As this is the year in which the Television Crossover Hall of Fame is focused on the League of Themselves, then the month of August - our longest-lasting tradition of theme showcases - should do the same with regards to the TV Western. We've inducted John Wayne in the past, and he would have been perfect for this year, had we only saved him. But I have another choice that should work just as well, if not on such an epic scale.....
Sadly, too many of today's generation - maybe even one or two previous generations - won't know who John Hart was. But he was an actor who was the Toobworld personification of James Fenimore Cooper's Natty "Hawkeye" Bumppo from the TV series adaptation of 'The Last of the Mohicans'. He was also known as the second actor to play the Lone Ranger in that long-ago classic TV Western, 'The Lone Ranger'.
Hart... was eventually offered the opportunity to replace Clayton Moore on 'The Lone Ranger' television series. Based on the assumption that the masked character, rather than the actor, was the true star of 'The Lone Ranger', the program's producers fired Moore (presumably over salary differences) and replaced him with Hart, who was of a similar build and had a comparable background in Westerns. However, the public never truly accepted Hart as the Lone Ranger, and by 1954 the producers returned Moore to the role. According to Clayton Moore's autobiography "I Was That Masked Man", Moore never knew why he was replaced with John Hart, and also stated that he had not sought a pay increase. Interestingly, he acted in minor roles in two episodes of 'The Lone Ranger' before being asked to replace Clayton Moore for the entire third season. The episodes were "Rifles and Renegades" (#34) and "Sheriff at Gunstock" (#46).
So Clayton Moore was the first actor to portray Reid (first name never known), but as far as Toobworld is concerned, when we saw him on screen as the Lone Ranger, that WAS the Lone Ranger. We were seeing the television timeline play out as is the case with most of the TV shows we watch.
But when we saw those 50-odd episodes in which John Hart was playing the Lone Ranger, what we were seeing was the TV show within the TV Universe which was about the Western hero and his Indian sidekick Tonto starring John Hart.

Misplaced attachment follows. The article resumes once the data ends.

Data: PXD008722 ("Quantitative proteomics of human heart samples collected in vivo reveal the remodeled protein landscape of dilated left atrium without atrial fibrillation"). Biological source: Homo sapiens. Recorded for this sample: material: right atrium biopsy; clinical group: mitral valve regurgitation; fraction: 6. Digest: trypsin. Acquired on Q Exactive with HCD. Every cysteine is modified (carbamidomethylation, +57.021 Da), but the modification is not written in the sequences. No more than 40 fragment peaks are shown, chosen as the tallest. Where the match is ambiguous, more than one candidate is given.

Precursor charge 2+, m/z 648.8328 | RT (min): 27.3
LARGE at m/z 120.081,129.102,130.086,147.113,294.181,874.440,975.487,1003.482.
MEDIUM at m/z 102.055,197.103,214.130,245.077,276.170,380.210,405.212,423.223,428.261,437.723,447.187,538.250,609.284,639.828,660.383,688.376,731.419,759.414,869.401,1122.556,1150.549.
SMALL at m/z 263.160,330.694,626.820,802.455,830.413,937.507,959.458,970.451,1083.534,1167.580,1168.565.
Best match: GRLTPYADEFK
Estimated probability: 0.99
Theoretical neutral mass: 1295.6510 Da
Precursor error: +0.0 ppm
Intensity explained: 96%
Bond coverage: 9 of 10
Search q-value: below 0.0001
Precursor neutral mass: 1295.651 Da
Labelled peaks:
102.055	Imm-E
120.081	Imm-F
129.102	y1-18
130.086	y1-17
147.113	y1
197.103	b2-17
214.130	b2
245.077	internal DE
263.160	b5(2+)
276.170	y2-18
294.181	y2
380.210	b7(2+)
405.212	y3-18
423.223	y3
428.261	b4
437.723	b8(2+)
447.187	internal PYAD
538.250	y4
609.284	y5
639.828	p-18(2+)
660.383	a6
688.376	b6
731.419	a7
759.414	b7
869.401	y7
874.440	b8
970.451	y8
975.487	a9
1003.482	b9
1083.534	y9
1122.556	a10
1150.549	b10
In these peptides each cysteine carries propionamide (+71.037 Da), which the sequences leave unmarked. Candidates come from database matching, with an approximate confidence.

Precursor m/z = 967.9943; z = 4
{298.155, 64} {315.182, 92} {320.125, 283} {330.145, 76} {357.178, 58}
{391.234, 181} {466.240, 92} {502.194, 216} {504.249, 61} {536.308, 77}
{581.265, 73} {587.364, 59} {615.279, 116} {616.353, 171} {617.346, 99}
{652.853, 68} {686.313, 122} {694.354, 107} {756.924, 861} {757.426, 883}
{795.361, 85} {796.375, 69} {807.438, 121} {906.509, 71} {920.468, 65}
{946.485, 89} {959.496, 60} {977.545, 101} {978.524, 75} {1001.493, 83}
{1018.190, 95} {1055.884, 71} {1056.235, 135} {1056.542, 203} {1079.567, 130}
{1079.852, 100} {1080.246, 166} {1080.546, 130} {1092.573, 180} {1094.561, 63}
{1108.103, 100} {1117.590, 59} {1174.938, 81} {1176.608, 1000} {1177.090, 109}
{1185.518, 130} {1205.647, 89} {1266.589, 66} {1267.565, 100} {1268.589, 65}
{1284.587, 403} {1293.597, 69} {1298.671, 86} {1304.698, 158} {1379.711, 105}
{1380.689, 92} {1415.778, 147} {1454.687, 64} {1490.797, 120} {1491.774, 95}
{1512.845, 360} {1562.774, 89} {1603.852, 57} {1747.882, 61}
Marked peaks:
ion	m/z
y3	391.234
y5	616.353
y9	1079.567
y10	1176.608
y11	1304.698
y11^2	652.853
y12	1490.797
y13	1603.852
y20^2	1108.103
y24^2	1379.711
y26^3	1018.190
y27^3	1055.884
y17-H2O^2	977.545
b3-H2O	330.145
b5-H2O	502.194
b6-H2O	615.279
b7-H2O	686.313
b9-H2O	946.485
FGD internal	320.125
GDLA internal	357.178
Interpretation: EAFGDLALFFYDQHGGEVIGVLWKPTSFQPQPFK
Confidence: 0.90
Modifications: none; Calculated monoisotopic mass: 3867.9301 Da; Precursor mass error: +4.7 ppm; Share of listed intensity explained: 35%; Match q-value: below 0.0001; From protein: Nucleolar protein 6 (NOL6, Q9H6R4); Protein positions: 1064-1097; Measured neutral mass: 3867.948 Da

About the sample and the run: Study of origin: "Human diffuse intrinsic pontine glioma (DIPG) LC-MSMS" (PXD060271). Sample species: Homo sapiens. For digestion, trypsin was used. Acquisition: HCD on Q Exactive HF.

So that would be the first notch in his belt as a member of the League of Themselves.
An inductee into the TV Crossover Hall Of Fame would need three different shows to qualify for membership, and talk shows, game shows, and news reports shouldn't count. But luckily for John Hart we have two more entries which are also tied into the legend of the Lone Ranger.
Back in the 1950s, while he was still appearing in the TV series, John Hart made a personal appearance in Milwaukee at Fonzie's birthday party dressed as the Lone Ranger:
Howard and Chachi go above and beyond to try to win a dinner with the Lone Ranger for Fonzie's birthday, while the Fonz begins to wonder if he should start thinking about settling down with just one girl. -- IMDb Plot: "Hi Yo, Fonzie Away"
(Although this took place in the 1950s, it was not seen by the Trueniverse audience until February of 1982.)
Mr. Hart was then called upon again, about thirty years later, to inspire another young man......
GREATEST AMERICAN HERO
Ralph retires the suit after his super-heroics result in a near-tragedy. Bill desperately needs Ralph to help him crack a corrupt cop caper masterminded by a war buddy. Can the Lone Ranger remind Ralph of a hero's great responsibility? -- IMDb Plot: My Heroes Have Always Been Cowboys
So even though the two episodes were only about a year apart, within the realm of Toobworld there was a thirty year span between them.
Knowing that all of John Hart's episodes for 'The Lone Ranger' were TV shows with the dimension of Earth Prime-Time, that means the actors appearing in them in co-starring roles, especially Jay Silverheels, were actually appearing as themselves playing the characters. One that comes to mind is DeForest Kelley, who would go on to immortality as Dr. Leonard "Bones" McCoy. He also played himself in a 1980s phone commercial so those two disparate productions could be considered as being linked according to this theory of mine. (Which is to say, what is mine, is mine.)
Hiyo Sylvania, away!